By Jubin Katiraie
On 30 September, the state-run Jahan-e Sanat newspaper published a report on the sugar trade in Iran and its problems: While each kilo of sugar was priced at less than three thousand tomans last year, this year the price of the product increased to six thousand tomans. The rise in prices reflects a new crisis in the Iranian food market.
Parts of the report said that the price increase of sugar in the sugar market began on 6 February, while the price of sugar rose by about 70% in three months, and the price of sugar per kilo reached 10,000 tomans.
Government officials claim the rise in sugar prices can be offset by increasing the imports of sugar, but just have a look at Iranian markets to see that the reality of the Iranian market is expensive and even lacking in sugar. For the past three months there has been no sugar even in some chain stores and local shops.
Food bankers, on the other hand, said that sugar distributed by the state-owned commercial company at an approved rate is not available to everyone. According to some experts, using the official exchange rate of 4200 tomans to US $1 to calculate import of the product has caused a sudden rise in prices in this market. However, mismanagement of pricing policies for guaranteed purchases of agricultural products such as sugarcane, supply shortages, currency disruptions, floods and significant production downturns as well as monopoly on sugar imports are other factors that have contributed to the sugar market despite imports having no balance. According to economic experts, sugar imports are in the hands of the government and this has kept the sugar market from being regulated despite significant imports.
The newspaper goes on to say that it is unlikely that the market will calm down in the next few months because of the monopoly on import and government currency. While removing the government currency and creating healthy competition with the private sector, rent and corruption can be brought to an end and conditions can be put in place to ease inflammation in the market. However, the government does not abandon monopoly and intends to play a prominent role in business affairs.
Gholamhossein Bahmani, secretary of the Raw Sugar Refiners Trade Union, said that he knew about the dramatic decline in sugar production compared to previous years, adding: “The achievements of sugar self-sufficiency have been lost and due to the dramatic decline in production.” To meet the needs of the country, we have no choice but to import, he said.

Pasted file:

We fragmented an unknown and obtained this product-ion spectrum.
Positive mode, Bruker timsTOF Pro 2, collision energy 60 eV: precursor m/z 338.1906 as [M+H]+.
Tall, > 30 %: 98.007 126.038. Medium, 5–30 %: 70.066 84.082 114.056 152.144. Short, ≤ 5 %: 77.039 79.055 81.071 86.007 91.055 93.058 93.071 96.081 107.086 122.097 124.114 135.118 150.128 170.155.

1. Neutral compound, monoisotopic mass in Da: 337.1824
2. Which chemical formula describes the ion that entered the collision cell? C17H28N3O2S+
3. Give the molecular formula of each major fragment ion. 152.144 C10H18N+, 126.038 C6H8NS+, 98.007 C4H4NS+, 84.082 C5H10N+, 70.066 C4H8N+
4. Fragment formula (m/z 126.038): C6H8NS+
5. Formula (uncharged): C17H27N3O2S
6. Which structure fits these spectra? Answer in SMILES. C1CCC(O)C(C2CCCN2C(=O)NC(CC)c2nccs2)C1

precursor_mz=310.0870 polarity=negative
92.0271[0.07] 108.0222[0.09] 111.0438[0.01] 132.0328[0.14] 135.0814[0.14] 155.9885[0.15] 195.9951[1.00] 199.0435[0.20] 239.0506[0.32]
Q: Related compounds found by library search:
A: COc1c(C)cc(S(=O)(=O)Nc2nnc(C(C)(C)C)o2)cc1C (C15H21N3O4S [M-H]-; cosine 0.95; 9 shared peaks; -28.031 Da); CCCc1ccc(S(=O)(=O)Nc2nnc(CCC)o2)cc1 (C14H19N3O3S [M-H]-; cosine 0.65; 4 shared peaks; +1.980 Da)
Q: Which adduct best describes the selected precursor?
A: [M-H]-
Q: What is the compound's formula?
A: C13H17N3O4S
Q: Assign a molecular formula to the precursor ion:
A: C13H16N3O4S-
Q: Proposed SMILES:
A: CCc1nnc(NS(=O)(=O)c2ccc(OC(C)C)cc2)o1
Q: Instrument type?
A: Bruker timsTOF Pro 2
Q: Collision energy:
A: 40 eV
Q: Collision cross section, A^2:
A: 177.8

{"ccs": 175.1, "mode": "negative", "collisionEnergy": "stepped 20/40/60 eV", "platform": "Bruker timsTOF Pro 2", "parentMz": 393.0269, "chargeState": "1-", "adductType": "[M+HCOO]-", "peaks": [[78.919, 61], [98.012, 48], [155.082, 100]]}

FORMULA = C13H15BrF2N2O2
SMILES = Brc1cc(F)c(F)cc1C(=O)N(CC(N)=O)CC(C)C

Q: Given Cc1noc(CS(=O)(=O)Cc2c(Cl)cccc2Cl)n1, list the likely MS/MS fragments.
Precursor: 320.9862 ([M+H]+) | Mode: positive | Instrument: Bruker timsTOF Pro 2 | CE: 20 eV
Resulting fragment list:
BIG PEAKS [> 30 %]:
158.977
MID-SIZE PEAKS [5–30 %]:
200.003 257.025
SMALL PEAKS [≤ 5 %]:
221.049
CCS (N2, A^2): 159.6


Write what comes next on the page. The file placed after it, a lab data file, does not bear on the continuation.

According to some experts, the monopoly on imports has also prevented the market from getting organized. In this regard, Ghasemali Hassani, secretary of the Food Bankers Association, cited reasons for the rise in sugar prices in the market, saying: “Since sugar imports are exclusively in the hands of the government, unless the private sector can take action on imports, the inflammation of the sugar market will continue.”
Mohammed Aqatahir, chairman of the Food Bankers Union, said: “As long as monopoly imports are in the government’s hands, this will only lead to loan-sharking and corruption.”
Jamshid Maghazei, president of the Biscuit, Confectionery and Chocolate Association, also said that the price of sugar has an increase of 30 percent, and part of the promised state sugar was not allocated to the industries. Meanwhile, 50,000 tons of sugar is only a small part of the industry’s needs, as an average of 80,000 tons of sugar is used by the confectionery and chocolate industry on a monthly basis.
On 14 July 2016, in a live television talk show on Iran’s second channel, four program contributors, Ali Akbar Mehrfard (Deputy Minister of Agriculture), Bahman Danaei (Secretary of the Sugar factories trade union), Gholam Hossein Bahmani and Mani Jamshidi (Agricultural Expert) were silent and did not respond to a question from the program’s executive director, “Who is the sugar import sultan?”
Senior cleric Nasser Makarem Shirazi known as the Sultan of Sugar
“By the monopoly of a large part of sugar imports and by filling the market with imported sugar, the senior cleric Makarem Shirazi got tens of millions of dollars of the nation’s wealth and made many people unemployed.
The influence of Makarem Shirazi, his son and son-in-law, is such that they were able to cut off domestic sugar subsidies under [Mahmoud] Ahmadinejad’s government.
As a result of the abolition of domestic sugar subsidies, its prices rose and the way for the sale of imported sugar was opened by Nasser Makarem Shirazi and his family. As a result, domestic production went bankrupt and many sugar workers were laid off.
According to US Secretary of State, Nasser Makarem Shirazi, has profited $100 million through illicit sugar trading. ”
Nasser Makarem Shirazi has seven children, and one of his children is Hamid Makarem, head of the Qom Foreign Ministry’s delegation and a senior member of the Qom Province Economic Development Task Force.